Within the first few months of this year, the information we received about COV-19 was confusing, as one report would contradict another. Part of this is because the Chinese were horrible about addressing and informing even themselves about the progression of the disease. Another part was because many of the stats we heard left out contextual information like pollution, heavy smoking among the populace, and mixing of generations, all three of which happened in China and the last one, along with greater population density, happening in Italy. We also were told that only a small segment of the population was at high risk, and the rest of us would experience the virus the way we would, a bad cold or the flu, yet authorities started treating the virus as a large-scale and imminent threat.

From my point of view, it’s only natural that a person responds to this information with doubt, and that a person sees authorities as wanting to rule by decree, and using this information as an excuse. When most of the rebuttals consist of personal attacks, and most of the discussions of “flattening the curve”, don’t involve numbers, it sounds as if people are being dismissive and even condescending. I’m not saying others intended to be that way; I’m saying it’s the perception, and there’s a reason for that perception. People are not being stupid or intentionally reckless, at least for the most part — in fact, to us, disbelieving what we hear from the media or from the government is the intelligent thing to do.

***

Of course, handling all this would be easier if there were outlets. Trouble is, our outlets are mostly gone. Everything that involves live human contact, including watching or playing sports, trivia nights at bars, even working out, is gone. People are stuck with their families, despite often wanting to get away from them. Church is gone except for live-streaming — and if I were a Christian, I wouldn’t participate in that, because I’d figure that if G-d wanted me to worship Him, He’d go full Thanos on that virus.

It also would help if the problem was widely perceived as an imminent threat. The problem is, it isn’t. Americans largely don’t see ourselves as becoming anything like Italy. I’m not saying that’s right; I’m saying that’s the perception, and it affects our behavior. Again, we’ve heard so many apocalyptic predictions over the years — basically, the media being The Boy Who Cried Wolf — that it’s natural and understandable to call BS even if there’s a real potential problem.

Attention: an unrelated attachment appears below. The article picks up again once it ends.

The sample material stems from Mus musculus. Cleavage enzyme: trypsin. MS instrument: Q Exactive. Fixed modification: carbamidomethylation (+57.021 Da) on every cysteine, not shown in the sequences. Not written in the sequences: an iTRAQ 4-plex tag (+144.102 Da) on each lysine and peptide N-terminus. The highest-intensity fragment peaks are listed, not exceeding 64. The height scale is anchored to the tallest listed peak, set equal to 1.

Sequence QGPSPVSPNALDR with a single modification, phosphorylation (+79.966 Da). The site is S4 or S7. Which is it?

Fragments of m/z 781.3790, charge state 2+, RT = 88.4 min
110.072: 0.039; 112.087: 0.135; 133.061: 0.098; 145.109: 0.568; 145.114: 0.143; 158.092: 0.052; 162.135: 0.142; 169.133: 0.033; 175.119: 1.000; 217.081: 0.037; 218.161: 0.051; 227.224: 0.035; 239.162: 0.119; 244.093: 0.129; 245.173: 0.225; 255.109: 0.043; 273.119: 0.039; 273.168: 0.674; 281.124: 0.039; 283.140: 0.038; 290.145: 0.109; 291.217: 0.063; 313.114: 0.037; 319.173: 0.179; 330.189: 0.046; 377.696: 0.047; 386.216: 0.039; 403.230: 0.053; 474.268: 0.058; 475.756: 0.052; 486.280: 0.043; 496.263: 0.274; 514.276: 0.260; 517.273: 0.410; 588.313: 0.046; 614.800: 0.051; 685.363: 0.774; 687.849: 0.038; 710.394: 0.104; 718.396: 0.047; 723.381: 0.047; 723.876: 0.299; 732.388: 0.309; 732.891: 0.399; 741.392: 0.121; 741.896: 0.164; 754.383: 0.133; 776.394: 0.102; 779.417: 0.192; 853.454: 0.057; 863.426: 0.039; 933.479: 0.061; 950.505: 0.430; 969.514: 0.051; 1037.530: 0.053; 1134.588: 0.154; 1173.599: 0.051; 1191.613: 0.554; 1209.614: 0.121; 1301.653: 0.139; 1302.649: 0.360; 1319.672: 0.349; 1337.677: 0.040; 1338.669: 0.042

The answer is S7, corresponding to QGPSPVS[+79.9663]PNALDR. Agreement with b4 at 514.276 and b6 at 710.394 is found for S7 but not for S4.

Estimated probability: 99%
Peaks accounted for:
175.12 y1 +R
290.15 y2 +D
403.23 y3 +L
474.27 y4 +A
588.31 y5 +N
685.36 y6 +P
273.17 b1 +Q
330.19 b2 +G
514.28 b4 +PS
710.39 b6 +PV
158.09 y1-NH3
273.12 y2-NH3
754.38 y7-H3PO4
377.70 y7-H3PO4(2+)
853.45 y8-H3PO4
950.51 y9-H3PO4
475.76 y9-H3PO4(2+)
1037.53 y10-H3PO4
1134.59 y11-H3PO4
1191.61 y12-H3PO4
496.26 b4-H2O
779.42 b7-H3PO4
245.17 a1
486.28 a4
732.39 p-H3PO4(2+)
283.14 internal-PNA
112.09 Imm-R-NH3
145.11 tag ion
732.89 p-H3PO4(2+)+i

People have given me suggestions, of course. Intellectually, I know they’re trying to help, but when the ones handling out the suggestions also are cheerleading for the decrees, it instinctively feels as if they’re saying, “Don’t you what you like. Do what I like!” Taking walks and hiking do little for me, for instance. Because I want to keep working out, I’ve spent $300 — and counting — on home exercise equipment, and I’m going to have to explain to my future stepson why all this crap is taking up a portion of his playroom.

Of course we realize many people have it worse, and we do have a grasp of the science behind all the decrees. We have some understanding of how too many at-risk people sick at once would be a disaster. That said, if we don’t understand why folks don’t hold quarantining to the at-risk people instead of everyone, and if we don’t understand how difficult it is to make more medicine or why it takes so long to test a vaccine, it sure sounds as if people are trying to impose — and when fight-or-flight kicks in, we lose our empathy. We become more selfish, not because we’re stupid or malevolent, but because we’re human.

When people say, “It’s only this much” or “It’s only for this long”, not only does it sound as if people are saying, “You’re stupid for being upset”, but it sounds like a lie, given the progression of events. Think of when we were kids, and our parents said, “Just three bites of veggies. Just three.” and then, “OK, just one more” and then, after that, “Let’s do one more”. Eventually, we got wise to it, and we realized they never meant for us to stick to three bites. Maybe we even threw a tantrum and threw over the plate or bowl, at which time our parents punished us, essentially, because they lied to us and it didn’t work.

And now we hear that the restrictions are only for a month, maybe two, and the same feeling comes back. It’s only for two months, they say — and yet we hear our left-wing friends say we should keep some of these emergency measures going constantly, and we remember how it took 40 years for state governments to relax their laws on one drug, and now 9/11-inspired measures remain in effect 20 years later. We hear about how limited government doesn’t work, despite how government red tape, in China and in the United States, is a large part of why we haven’t been able to address the disease faster. We have every reason to think we’re in this for the long haul, and when we say, “Enough is enough”, people will continue to tell us we’re stupid, and we want people to get sick and die, and that will continue to do little but piss us off even more.

***

I don’t know what the solutions are, at this point. Sometimes, addressing the problem is all I have. I do know that while people are saying that stopping the spread of the disease comes first, it remains a fact that people who are fed up will continue to defy the rules, and that isn’t going to help stop the spread. Calling people stupid and ignorant doesn’t help. Telling them losing every way of coping they had, doesn’t help. Of course I understand those actions, too — those in favor of quarantining also have become temporarily autistic too, and they’re lashing out in their own way as well.